Add To Current Map menu option

    If you choose to use the ready-made output dataset, proceed to the next section, Examine 3D products.

  15. If you decide to run the process, click Finish.

    Finish button

    During the process, more status information is displayed in the Logs window. When the process is complete, the log indicates that the process succeeded.

    Log indicating that the process succeeded

Examine 3D products

You have now generated 3D products (or alternatively, you may have chosen to use the ready-made 3D products). Next, you'll examine them. First, you'll review the point cloud.

  1. In the Contents pane, under Data Products, turn on the Point Cloud layer and expand it to see its symbology.

    Point Cloud layer turned on


    If you are using ready-made 3D products, the Point Cloud.lasd layer appears under Reference Data.

    The point cloud footprint appears outlined in red.

    Point cloud footprint displayed in red


    This dataset is in the LAS format, commonly used to store point cloud data. Learn more about LAS datasets.

  2. In the Contents pane, turn off the Footprint and Image layers to better see the point cloud.

    Footprint and Image layers turned off

  3. Right-click the Point Cloud layer and choose Zoom To Layer.

    Zoom To Layer menu option

  4. On the map, if necessary, zoom in until you see the points of the Point Cloud layer.

    The points of the Point Cloud layer displaying on the map

    The lowest elevation points appear in blue, the medium elevation points in yellow, and the highest elevation points in red.

  5. Optionally, zoom in further and pan to examine the layer.

    In the 2D map, the visualization of the 3D point cloud is limited. Next, you'll visualize that dataset in a 3D scene.

  6. In the Catalog pane, expand Folders, Orlando_3D_products, Reality Mapping, Orlando_Workspace.ermw, Products, Reality, and Point_Cloud. Right-click Point_Cloud.lasd, point to Add To New, and choose Local Scene.

    Options to add Point_Cloud.lasd to a new Local Scene


    If you are using the ready-made 3D products, go to Folders > Orlando_Data > Output > Point_Cloud.

    The point cloud appears in a new scene, using the same symbology as before, but now displayed in 3D.

    Point cloud displayed in a scene

    To better explore the point cloud layer, you'll tilt and rotate the scene with the Navigator.

  7. On the scene, locate the Navigator. Click the arrow to access the 3D navigation functionality.

    Arrow to access the 3D navigation functionality in Navigator

    The Navigator changes to a 3D sphere and an additional wheel appears for 3D navigation.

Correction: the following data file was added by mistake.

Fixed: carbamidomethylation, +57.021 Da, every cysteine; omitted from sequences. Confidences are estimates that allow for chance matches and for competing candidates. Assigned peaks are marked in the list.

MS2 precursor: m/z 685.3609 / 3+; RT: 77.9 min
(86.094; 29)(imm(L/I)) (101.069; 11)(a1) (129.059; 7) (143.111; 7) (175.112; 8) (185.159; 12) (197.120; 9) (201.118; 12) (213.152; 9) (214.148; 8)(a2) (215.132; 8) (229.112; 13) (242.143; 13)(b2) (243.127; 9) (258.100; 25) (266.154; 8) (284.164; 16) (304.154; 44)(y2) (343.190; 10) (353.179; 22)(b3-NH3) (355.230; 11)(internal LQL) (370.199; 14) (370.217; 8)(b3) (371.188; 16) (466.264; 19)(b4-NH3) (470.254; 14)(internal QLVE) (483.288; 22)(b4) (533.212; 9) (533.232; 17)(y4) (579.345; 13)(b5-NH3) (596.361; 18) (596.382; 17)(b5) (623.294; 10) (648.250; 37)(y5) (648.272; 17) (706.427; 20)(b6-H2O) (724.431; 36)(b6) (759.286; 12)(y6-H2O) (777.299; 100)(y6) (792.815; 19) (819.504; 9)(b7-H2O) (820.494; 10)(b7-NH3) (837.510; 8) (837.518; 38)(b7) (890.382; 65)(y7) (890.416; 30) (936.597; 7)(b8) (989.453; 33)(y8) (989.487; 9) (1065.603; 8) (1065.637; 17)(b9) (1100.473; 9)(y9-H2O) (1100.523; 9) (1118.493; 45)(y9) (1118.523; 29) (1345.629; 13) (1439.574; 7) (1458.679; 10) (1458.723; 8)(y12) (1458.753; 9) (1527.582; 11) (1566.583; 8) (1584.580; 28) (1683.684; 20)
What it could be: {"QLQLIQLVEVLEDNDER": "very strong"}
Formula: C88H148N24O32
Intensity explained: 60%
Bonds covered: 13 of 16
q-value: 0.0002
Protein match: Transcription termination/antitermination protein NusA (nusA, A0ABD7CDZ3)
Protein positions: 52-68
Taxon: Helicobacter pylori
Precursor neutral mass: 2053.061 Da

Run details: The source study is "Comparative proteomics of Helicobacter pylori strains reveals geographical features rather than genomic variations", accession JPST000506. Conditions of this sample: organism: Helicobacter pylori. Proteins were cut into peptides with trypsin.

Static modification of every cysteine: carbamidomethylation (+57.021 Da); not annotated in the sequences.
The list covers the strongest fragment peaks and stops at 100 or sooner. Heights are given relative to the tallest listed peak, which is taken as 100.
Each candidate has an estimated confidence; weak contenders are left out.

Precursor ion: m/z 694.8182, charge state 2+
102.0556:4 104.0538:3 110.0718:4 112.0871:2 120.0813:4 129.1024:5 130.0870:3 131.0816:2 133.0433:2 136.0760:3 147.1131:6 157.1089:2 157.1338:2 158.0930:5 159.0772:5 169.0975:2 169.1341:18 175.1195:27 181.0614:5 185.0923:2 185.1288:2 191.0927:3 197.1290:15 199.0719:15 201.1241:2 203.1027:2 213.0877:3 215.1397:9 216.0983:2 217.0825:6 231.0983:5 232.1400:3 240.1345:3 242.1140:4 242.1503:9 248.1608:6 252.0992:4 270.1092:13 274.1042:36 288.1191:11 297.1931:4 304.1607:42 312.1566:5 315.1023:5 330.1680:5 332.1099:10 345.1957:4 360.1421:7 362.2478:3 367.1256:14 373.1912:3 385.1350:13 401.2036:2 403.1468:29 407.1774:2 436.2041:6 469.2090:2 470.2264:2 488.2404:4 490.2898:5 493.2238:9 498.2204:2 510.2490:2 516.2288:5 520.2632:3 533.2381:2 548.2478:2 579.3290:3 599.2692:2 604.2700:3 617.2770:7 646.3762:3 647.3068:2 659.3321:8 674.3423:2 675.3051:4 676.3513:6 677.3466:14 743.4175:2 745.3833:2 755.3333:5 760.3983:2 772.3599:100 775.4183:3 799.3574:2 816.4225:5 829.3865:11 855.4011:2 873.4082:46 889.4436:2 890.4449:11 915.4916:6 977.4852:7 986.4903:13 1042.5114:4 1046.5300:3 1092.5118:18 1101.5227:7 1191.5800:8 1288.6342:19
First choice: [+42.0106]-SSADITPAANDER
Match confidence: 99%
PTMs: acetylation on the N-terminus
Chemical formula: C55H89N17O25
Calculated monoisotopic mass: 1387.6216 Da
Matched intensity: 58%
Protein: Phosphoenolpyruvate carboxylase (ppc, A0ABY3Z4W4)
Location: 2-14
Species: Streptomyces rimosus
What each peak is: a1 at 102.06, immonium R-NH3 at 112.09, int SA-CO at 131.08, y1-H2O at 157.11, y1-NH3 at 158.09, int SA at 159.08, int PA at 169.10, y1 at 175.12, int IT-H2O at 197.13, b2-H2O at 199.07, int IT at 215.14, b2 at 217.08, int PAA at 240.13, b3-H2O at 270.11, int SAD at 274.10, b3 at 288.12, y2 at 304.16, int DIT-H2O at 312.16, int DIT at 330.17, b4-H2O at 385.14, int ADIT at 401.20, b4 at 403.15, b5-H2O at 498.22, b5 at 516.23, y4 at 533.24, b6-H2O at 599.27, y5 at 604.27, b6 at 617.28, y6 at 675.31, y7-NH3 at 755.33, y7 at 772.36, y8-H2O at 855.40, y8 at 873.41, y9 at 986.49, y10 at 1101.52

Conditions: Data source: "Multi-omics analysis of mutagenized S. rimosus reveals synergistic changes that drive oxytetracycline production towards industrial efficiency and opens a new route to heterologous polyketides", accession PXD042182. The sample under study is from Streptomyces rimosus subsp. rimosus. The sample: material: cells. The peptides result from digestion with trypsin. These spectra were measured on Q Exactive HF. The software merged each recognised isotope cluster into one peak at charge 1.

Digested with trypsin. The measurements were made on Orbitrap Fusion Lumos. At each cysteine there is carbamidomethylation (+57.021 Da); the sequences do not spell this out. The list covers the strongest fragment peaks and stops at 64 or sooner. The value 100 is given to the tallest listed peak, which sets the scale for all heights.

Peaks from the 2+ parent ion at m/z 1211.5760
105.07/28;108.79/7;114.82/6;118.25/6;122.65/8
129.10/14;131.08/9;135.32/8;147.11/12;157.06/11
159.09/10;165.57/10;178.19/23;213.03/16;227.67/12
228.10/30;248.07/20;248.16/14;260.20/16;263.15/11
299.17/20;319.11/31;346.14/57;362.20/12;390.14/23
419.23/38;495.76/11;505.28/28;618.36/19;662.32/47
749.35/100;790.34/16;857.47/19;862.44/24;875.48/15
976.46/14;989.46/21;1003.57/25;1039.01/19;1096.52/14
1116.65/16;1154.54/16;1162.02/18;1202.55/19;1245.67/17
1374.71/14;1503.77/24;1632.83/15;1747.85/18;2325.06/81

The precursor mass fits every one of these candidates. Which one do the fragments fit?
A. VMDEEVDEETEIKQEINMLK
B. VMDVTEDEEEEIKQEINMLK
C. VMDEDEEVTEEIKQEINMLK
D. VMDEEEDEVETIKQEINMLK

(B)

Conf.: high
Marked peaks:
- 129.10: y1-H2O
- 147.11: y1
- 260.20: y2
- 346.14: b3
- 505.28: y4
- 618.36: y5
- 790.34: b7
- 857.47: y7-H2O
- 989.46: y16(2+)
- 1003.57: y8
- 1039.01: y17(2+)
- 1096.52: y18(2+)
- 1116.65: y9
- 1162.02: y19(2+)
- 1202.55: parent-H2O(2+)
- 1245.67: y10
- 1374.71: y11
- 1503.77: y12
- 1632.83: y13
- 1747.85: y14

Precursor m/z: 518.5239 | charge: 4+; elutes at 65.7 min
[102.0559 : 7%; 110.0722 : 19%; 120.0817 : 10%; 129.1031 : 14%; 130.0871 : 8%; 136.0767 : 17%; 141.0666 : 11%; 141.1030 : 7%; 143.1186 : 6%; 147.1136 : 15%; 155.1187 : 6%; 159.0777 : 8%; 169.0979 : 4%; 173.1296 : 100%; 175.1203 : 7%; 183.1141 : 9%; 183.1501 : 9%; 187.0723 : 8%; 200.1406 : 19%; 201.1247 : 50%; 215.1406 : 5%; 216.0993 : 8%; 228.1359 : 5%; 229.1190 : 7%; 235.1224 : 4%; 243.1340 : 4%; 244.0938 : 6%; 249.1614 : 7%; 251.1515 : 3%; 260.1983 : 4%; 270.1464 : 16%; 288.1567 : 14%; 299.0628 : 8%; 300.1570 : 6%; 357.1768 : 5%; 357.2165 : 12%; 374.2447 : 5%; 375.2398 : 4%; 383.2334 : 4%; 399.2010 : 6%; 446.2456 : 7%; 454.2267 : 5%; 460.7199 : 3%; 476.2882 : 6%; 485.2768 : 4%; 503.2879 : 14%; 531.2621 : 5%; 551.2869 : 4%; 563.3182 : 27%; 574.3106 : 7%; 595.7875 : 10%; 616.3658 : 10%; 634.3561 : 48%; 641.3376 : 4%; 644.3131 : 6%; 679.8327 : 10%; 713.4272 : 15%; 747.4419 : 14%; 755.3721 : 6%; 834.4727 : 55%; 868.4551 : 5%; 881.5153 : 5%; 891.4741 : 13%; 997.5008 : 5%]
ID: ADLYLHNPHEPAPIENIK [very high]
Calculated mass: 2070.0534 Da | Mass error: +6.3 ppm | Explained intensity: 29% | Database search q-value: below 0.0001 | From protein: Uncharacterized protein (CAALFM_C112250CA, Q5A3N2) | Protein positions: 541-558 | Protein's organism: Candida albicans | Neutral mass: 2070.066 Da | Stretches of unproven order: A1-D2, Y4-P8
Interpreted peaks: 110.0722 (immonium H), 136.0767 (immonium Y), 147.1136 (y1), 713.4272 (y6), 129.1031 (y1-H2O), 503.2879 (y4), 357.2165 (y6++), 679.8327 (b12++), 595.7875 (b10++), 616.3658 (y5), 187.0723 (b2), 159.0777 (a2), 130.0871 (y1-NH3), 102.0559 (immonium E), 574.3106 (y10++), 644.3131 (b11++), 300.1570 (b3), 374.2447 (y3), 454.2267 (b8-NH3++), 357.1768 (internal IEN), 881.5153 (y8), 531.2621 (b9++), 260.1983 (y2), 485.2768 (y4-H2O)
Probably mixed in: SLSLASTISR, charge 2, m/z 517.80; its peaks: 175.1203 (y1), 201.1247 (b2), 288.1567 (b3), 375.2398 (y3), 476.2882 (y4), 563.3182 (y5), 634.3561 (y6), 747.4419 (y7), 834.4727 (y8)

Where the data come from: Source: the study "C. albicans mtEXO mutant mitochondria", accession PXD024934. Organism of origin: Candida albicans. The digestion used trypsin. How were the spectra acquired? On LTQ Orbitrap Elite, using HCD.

8. In the expanded Navigator, use the middle wheel to tilt and rotate the scene. Use the mouse scrolling wheel to zoom in and out.

    Expanded Navigator


    Alternatively, you can also navigate the scene with the keyboard, pressing the following keys: V to tilt, B to rotate, C to pan, and Z to zoom, used in combination with the Up, Down, Left, and Right arrow keys.

  9. Explore the Point_Cloud.lasd layer, looking at it from various angles.

    Point_Cloud.lasd layer seen at an angle

    The layer delineates buildings, vegetation, and ground details.

  10. Zoom in and confirm that the layer is made of points at various levels of elevation.

    Point_Cloud.lasd layer zoomed in

  11. When you are done exploring, in the Contents pane, right-click the Point_Cloud.lasd layer and choose Zoom To Layer.

    Next, you'll review the 3D mesh product.

  12. In the Catalog pane, under Reality, expand the Mesh and slpk folders. Right-click Mesh.slpk and choose Add To Current Map.

    Mesh.slpk in the Catalog pane


    If you are using the ready-made 3D products, go to Folders > Orlando_Data > Output > Mesh.

    The mesh appears superimposed on the point clouds.

  13. In the Contents pane, turn off the Point_Cloud.lasd layer.

    Point_Cloud.lasd layer turned off

  14. Tilt and rotate the scene. Zoom in and out to observe the 3D mesh's photo-realistic details.

    The 3D mesh viewed at an angle

  15. On the Quick Access Toolbar, click the Save Project button to save your project.

To expand access to such output 3D datasets, you can publish them as an online scene to your organization's ArcGIS Online account. You saw such an online scene example at the beginning of this tutorial. Learn more on the Publish hosted scene layers page. The 3D datasets can also be integrated in various projects and combined with other GIS or BIM layers.

In this tutorial, you generated a dense point cloud and a photo-realistic 3D mesh using high-resolution, overlapping oblique and nadir imagery covering a section of Orlando. You downloaded the input data, created an ArcGIS Pro project, and created a Reality mapping workspace where you loaded the imagery. You then improved the relative accuracy of the image alignment using automatically generated tie points. Finally, you used the Multiple Products wizard to generate 3D products and viewed them in a scene.

You can find more tutorials in the tutorial gallery.